Before I donate to an organization in my community, I like to check out who is on the board of directors. My confidence level grows when I see a name I recognize. After all, I trust the board members to be wise stewards of my donation.
Most of us assume only good things when we find the name of friends and colleagues on the board list. But a board member’s work is not just enjoying a free lunch at the meeting, quick decisions, and fundraiser parties. It can be a lot of work – hard decisions, fundraisers that don’t quite raise enough, and budgets in the red.
Board members are a crucial element of any healthy nonprofit organization. And, despite the ups and downs at any nonprofit, the question arises: can they enjoy their time on the board? Can it be happy?
So, allow me to shift from they to us and talk about our experience on a board. Can our experience be a happy one?
The answer is yes, but only if we recognize that the decision to serve on a board of directors should not be made lightly and should be done one term at a time.
Board service can be fulfilling; a board member can be happy. However, when asked to serve, we need to be clear about the length of board terms.
Healthy and Happy
Healthy should describe the organization. Happy should describe the way you feel about serving on the board. Your time on the board shouldn’t feel like a six-year prison sentence, looking through the bars of early interest and well-intended commitment.
Let’s look at how it all starts.
There was a very nice lunch with a friend and the executive director. You asked questions; they asked questions. Then they asked the question. Will you join the board?
Truthfully, you’re not surprised about the invitation to serve. After all, you’ve donated almost every year for a while and attended several fundraiser events. You even take a minute to scan the newsletter when it shows up. You’re a donor. This organization is on your shortlist. You say yes, and board service begins.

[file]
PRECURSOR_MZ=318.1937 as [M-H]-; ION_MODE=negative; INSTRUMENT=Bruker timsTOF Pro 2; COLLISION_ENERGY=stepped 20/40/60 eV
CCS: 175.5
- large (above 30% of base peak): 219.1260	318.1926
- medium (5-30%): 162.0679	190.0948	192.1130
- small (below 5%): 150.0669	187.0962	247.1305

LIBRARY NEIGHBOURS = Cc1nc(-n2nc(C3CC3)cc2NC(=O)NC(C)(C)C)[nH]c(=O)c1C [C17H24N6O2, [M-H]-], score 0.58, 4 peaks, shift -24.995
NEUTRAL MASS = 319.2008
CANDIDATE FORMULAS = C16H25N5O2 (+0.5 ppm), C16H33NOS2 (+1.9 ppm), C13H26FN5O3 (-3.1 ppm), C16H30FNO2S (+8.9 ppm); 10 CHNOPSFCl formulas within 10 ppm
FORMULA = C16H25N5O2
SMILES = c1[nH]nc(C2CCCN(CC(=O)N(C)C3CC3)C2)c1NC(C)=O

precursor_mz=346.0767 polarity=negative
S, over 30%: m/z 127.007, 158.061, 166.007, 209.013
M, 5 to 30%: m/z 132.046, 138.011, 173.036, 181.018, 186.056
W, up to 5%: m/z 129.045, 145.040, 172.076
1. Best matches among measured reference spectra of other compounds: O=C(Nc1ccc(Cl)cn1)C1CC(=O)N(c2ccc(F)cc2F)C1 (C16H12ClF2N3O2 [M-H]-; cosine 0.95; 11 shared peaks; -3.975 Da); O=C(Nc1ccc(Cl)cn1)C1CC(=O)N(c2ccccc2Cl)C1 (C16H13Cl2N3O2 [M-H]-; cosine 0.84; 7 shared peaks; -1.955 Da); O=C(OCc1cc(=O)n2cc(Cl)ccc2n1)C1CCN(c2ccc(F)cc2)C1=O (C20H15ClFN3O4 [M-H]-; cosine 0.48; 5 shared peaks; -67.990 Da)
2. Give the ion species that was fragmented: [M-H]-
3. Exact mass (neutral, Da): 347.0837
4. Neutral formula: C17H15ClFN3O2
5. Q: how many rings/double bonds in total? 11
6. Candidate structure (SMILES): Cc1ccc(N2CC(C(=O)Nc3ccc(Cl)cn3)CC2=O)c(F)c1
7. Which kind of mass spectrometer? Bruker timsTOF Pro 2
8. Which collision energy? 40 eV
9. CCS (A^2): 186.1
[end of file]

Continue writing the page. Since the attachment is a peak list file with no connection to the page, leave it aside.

Fast forward eighteen months. You didn’t miss a meeting during the first year. Then something changed. You open your email, and there’s a reminder about this month’s meeting. With heavy fingers, you check your calendar and feel better when you see a business conflict. Then, with lighter fingers but a vague sense something is wrong, you send an email with the appropriate apology that you can’t make it this month.
The sensation fades in minutes, and you tackle whatever is next.
One Tip in One Minute
It’s time for a one-minute board lesson. The two-year term you accepted is not a six-year prison term. Quite often, an organization’s bylaws describe board member terms as three two-year terms or maybe two three-year terms. But, no matter how the math works, you still only accepted one term. You did not commit to multiple terms.
Toward the end of your first term, the nominating committee should ask you directly if you would like to serve a second term. You should have an opportunity to commit for a second or third term every time a term comes close to ending. The organization should make no assumptions about how long you will serve. Likewise, you should not assume how long they want you to serve.
As your term ends, you can make a great gift to the organization. The gift of your seat at the board table may be as valuable to them as your time is to you.
Guilt is Not a Sign of Wisdom
Is guilt setting in? Let it go. Stepping off a board at the end of the first term because you don’t have time, it’s not your passion, or you are disappointed in how things operate is okay. It makes room for the next board member who is passionate and does have time.
A healthy board has happy board members. It’s like the old Walgreens ad – at the Corner of Happy and Healthy. That’s the intersection you want to find.
Are you serving on a board right now? Are you at the Corner of Happy and Healthy? Do you want to know how to find the intersection? Call me, and we can talk about it.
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